Yes you can, he says.

I can’t, she says again.

And I cried.

Earlier in the season, Adam and Hannah had perhaps the best breakup I’ve ever seen on TV.

Adam looks at Hannah and says,

Did you think it was working between us?

We tried this all different kinds of ways.  I don’t know any other ways. Do you?

The scene was so brilliant I’ve thought about it ever since.  I don’t know any other ways, do you?

It makes me reflect on the delusions we hold while in relationships.  How Hannah can imagine that if they just try harder or try more it will work.  It will work.  They love each other!  It has to work.

Girls gets to me usually on a small scale.  I relate to Hannah probably more than I’m comfortable with.  When her boss says, “You’re an adult.  And I know it sucks but you just have to start at least trying to keep at least some stuff inside,” I squirm.  Because I say all my feelings as they happen.  I share and share again.  I keep nothing inside. I am the teenager in an adult body that Hannah is.

Over-identifying with small-scale Girls stuff I’m used to.  But the large-scale stuff?

That stuff has me in tears.

When I see Hannah looking the man she loves in the eye and saying I can’t, I imagine all the unspoken words.

I can’t choose this cycle again.

I can’t go through this heartache.

I know how this goes.  I know how this ends.

I love you.

I want you.

I can’t I can’t I can’t.

The season ends with Hannah, six months later, holding hands with the nice guy from school, the guy who seems so very kind and good and healthy.

I cry and cry and cry.

And then I call Rob and tell him I love him.

Because I chose healthiness.

Maybe that’s what we do as adults.

Maybe that’s what our 20s are about.

Learning to choose healthiness.

Saying I can’t.

Maybe that’s what growing up is.

I Go Crazy When I’m Writing A Novel

22 Mar


I go crazy when I’m writing a novel.

I’ve discovered this twice now. The first time I thought it might be circumstantial, a novice-to-the-trade kind of thing.  My first real novel, you see, I started in high school.  I remind myself of this when I Hate Writing and Life and Why Am I Doing This Dear Heavens Above.  I started a novel at 17 because I really, really wanted to write.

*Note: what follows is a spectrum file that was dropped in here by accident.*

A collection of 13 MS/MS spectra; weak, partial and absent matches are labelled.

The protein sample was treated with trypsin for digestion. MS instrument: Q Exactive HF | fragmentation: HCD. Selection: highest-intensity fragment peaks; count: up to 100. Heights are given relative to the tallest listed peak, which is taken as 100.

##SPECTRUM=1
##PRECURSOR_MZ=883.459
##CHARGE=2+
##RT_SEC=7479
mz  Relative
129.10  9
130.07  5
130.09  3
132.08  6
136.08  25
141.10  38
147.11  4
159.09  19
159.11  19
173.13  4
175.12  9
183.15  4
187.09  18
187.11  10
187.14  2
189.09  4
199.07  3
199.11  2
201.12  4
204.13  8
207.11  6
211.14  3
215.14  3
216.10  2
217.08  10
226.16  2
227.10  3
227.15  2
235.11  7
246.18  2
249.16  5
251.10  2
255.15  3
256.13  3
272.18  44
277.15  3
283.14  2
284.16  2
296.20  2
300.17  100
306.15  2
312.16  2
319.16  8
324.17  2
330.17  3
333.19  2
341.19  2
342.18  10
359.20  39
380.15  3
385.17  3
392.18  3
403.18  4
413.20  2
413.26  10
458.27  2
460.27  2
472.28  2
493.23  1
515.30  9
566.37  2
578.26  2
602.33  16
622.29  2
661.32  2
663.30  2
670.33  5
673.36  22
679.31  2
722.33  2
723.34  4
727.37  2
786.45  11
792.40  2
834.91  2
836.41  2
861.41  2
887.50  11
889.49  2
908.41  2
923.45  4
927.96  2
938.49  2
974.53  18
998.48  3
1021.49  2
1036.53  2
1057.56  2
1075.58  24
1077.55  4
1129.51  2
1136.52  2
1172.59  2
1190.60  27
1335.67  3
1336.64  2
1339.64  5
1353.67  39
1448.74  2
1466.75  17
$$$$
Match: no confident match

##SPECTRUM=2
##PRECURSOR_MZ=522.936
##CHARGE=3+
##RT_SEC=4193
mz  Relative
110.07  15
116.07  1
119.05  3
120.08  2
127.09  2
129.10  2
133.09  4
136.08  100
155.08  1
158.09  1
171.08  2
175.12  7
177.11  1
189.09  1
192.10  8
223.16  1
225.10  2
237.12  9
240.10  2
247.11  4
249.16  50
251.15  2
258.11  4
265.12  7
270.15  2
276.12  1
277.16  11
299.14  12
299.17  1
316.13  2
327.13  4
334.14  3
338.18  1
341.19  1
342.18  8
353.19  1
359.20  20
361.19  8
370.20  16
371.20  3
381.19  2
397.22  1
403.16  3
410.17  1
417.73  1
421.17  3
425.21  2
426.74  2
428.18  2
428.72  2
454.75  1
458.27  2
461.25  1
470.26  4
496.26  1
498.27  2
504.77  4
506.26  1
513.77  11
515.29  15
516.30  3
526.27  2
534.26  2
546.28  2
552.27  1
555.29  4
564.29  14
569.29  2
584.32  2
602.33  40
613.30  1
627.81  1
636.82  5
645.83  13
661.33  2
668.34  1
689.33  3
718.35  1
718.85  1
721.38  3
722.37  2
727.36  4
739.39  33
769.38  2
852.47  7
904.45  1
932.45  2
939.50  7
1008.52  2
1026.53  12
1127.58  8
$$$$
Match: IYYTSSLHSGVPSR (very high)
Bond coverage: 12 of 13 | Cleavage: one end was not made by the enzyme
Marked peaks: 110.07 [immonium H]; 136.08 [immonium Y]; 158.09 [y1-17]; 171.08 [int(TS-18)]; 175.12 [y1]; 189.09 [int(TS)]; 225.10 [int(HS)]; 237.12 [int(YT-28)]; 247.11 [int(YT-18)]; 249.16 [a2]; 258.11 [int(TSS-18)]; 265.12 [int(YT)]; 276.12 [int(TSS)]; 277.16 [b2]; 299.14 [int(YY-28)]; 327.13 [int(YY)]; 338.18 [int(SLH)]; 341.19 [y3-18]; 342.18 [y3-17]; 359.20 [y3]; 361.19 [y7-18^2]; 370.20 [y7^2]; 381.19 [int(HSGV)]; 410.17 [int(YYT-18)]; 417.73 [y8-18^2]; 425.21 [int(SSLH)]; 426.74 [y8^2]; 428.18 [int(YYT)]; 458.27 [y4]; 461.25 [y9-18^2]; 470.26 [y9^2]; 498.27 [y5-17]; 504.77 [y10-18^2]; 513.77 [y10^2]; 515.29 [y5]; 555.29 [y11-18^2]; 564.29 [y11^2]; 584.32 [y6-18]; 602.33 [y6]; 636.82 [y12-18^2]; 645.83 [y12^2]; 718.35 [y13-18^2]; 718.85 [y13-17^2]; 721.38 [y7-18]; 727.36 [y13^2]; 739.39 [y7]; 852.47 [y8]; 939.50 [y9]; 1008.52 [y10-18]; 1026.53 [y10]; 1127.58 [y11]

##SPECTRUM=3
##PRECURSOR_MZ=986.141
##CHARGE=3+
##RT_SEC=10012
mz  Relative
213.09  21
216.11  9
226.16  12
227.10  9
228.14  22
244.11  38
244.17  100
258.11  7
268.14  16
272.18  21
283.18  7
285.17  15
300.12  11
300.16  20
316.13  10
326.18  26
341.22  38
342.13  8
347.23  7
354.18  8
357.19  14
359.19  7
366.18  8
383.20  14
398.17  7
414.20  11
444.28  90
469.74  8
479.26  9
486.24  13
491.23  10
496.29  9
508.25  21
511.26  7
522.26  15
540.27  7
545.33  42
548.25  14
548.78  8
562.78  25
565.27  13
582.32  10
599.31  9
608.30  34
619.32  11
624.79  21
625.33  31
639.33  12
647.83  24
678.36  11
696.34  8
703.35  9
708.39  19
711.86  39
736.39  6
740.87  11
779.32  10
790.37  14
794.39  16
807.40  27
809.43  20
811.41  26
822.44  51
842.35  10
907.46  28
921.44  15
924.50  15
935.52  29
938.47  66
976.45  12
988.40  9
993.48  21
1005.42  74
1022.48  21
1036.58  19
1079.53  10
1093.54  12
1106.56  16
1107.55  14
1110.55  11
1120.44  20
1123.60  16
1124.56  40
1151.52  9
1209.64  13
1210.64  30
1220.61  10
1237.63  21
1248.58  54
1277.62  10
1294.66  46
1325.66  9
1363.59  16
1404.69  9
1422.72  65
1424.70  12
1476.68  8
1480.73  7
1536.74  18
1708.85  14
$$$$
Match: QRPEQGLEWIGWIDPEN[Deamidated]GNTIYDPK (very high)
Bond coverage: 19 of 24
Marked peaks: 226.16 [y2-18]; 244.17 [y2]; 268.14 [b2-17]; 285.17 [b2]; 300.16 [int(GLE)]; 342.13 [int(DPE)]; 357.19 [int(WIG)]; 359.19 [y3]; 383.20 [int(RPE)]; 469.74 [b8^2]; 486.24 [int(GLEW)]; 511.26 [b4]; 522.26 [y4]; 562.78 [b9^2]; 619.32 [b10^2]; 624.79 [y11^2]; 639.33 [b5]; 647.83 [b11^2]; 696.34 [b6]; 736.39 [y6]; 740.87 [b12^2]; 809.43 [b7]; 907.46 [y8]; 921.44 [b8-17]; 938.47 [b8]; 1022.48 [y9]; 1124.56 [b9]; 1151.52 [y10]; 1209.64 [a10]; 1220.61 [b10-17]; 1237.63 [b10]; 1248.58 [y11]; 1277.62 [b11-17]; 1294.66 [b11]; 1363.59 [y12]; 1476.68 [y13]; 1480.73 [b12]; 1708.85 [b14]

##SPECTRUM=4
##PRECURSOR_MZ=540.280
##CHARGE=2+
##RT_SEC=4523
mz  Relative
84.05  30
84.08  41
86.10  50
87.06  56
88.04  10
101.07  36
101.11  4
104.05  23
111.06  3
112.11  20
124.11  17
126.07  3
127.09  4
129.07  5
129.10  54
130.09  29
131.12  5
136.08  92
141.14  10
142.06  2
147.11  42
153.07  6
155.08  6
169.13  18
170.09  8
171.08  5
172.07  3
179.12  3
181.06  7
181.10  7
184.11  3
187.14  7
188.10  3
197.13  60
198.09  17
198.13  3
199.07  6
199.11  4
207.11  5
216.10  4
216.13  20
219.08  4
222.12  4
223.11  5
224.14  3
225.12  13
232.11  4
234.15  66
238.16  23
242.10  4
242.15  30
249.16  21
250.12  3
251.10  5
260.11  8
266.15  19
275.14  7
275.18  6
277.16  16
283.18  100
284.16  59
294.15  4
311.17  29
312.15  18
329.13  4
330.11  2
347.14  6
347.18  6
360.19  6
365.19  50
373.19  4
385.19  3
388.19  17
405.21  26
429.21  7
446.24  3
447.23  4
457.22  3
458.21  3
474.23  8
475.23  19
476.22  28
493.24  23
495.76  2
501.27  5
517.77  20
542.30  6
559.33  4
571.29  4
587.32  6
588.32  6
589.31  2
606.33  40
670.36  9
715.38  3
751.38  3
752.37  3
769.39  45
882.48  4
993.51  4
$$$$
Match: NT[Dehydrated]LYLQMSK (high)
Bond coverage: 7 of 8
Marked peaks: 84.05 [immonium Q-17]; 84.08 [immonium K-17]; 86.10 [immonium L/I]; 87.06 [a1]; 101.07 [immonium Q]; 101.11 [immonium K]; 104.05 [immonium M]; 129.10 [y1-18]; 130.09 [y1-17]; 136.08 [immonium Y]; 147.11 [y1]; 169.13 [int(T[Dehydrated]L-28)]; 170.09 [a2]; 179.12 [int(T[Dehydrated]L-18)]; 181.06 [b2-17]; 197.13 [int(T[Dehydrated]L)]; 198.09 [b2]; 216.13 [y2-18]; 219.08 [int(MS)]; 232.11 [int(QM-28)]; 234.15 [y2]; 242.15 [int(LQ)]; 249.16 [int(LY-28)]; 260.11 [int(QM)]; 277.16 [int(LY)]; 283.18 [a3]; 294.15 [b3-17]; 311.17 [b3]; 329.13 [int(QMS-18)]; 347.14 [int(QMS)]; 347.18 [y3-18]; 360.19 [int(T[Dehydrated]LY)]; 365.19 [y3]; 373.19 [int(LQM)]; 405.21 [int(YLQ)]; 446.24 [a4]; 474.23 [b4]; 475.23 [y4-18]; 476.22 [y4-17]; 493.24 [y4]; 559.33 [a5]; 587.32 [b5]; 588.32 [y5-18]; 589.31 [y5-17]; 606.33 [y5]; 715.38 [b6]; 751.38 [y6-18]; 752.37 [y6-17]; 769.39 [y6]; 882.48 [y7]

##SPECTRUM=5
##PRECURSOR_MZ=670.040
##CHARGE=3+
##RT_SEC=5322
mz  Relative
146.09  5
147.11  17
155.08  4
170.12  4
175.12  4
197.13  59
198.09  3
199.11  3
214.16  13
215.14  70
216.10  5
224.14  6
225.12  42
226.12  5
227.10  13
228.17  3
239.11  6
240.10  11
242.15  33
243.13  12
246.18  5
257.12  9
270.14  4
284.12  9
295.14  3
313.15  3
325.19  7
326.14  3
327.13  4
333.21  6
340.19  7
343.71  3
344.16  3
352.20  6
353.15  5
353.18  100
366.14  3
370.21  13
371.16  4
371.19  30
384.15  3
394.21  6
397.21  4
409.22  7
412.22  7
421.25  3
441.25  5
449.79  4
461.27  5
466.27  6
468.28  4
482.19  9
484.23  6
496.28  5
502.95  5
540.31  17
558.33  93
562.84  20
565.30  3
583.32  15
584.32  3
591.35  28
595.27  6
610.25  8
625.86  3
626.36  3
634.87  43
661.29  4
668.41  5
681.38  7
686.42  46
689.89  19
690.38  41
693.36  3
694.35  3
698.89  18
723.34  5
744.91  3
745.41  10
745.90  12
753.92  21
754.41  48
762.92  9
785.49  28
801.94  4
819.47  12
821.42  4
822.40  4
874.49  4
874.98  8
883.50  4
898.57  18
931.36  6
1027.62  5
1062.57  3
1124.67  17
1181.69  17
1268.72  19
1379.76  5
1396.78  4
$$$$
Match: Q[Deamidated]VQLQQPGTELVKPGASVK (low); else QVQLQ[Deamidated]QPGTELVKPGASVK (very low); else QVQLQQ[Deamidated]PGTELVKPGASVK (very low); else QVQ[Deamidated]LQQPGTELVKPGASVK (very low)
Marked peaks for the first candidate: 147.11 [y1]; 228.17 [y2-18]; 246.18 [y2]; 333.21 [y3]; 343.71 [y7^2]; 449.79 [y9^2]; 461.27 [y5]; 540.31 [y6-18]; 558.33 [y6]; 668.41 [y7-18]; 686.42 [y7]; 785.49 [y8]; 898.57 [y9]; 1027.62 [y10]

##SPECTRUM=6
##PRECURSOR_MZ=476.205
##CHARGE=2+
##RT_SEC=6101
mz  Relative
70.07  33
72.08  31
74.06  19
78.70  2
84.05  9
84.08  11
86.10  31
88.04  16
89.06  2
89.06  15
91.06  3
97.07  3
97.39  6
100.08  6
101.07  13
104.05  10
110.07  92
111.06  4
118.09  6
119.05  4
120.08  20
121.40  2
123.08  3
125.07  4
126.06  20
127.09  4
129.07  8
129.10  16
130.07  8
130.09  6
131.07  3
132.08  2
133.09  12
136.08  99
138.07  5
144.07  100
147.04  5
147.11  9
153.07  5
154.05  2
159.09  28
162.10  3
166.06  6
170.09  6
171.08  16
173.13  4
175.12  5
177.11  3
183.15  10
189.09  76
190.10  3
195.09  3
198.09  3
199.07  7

I had a therapist in London who very bluntly told me:

a) I needed to quit my job

b) I needed to leave London

c) the boy I loved was not nearly all I made him out to be

She also told me to be a writer.

And here I am.

Sometimes I wish I still had her as a therapist.  I almost can’t remember what she looks like, is that insane?  Some cross between Joan Didion and Nora Ephron, an older woman with sensible shoes and classic hair.  An intellectual who loved Freud and didn’t mess around.  The type of fierce feminist I’m most drawn to in this world.

If you’re going to be anything, might as well be a fierce feminist, I say.

I don’t remember my therapist’s name either.  This is getting crazier.  This woman whom I owe so much to, who I talk about at least on a weekly basis, I know nothing about.

Did I make her up?

I once saw my flatmate in London leaving my therapist’s practice as I was going in and we never spoke about it.

That was real.

The point is I’m a writer and I’m writing my second real novel and gosh it’s just as hard as it was the first time.

I keep telling myself that writing is like baking.  I like to bake, or in theory I like to bake.  Later tonight I’m going to make Robert his favorite oatmeal banana muffins because I like to bake when it’s for a person I like and a recipe I like.

Writing a novel, I decided, is like making a soufflé.

It takes a few tries to know what you’re doing.

I imagine Stephen King at this point in the game sits back in his fancy desk, stretches, and then writes 40,000 words a day.  It’s like breathing to him.  No big deal.  Writer’s block?  He has another cup of coffee and powers through. He is a soufflé making machine.

I am not.

Last weekend I decided I was going to FINISH THIS DAMN THING and spend five straight days in the Pepperdine library FINISHING THE DAMN THING.

I don’t know why I do this to myself.

I would never ask myself to run a marathon.  I know I am not physically capable of running a marathon.

And yet when I’m not mentally capable of 13 hour writing days I fall to pieces.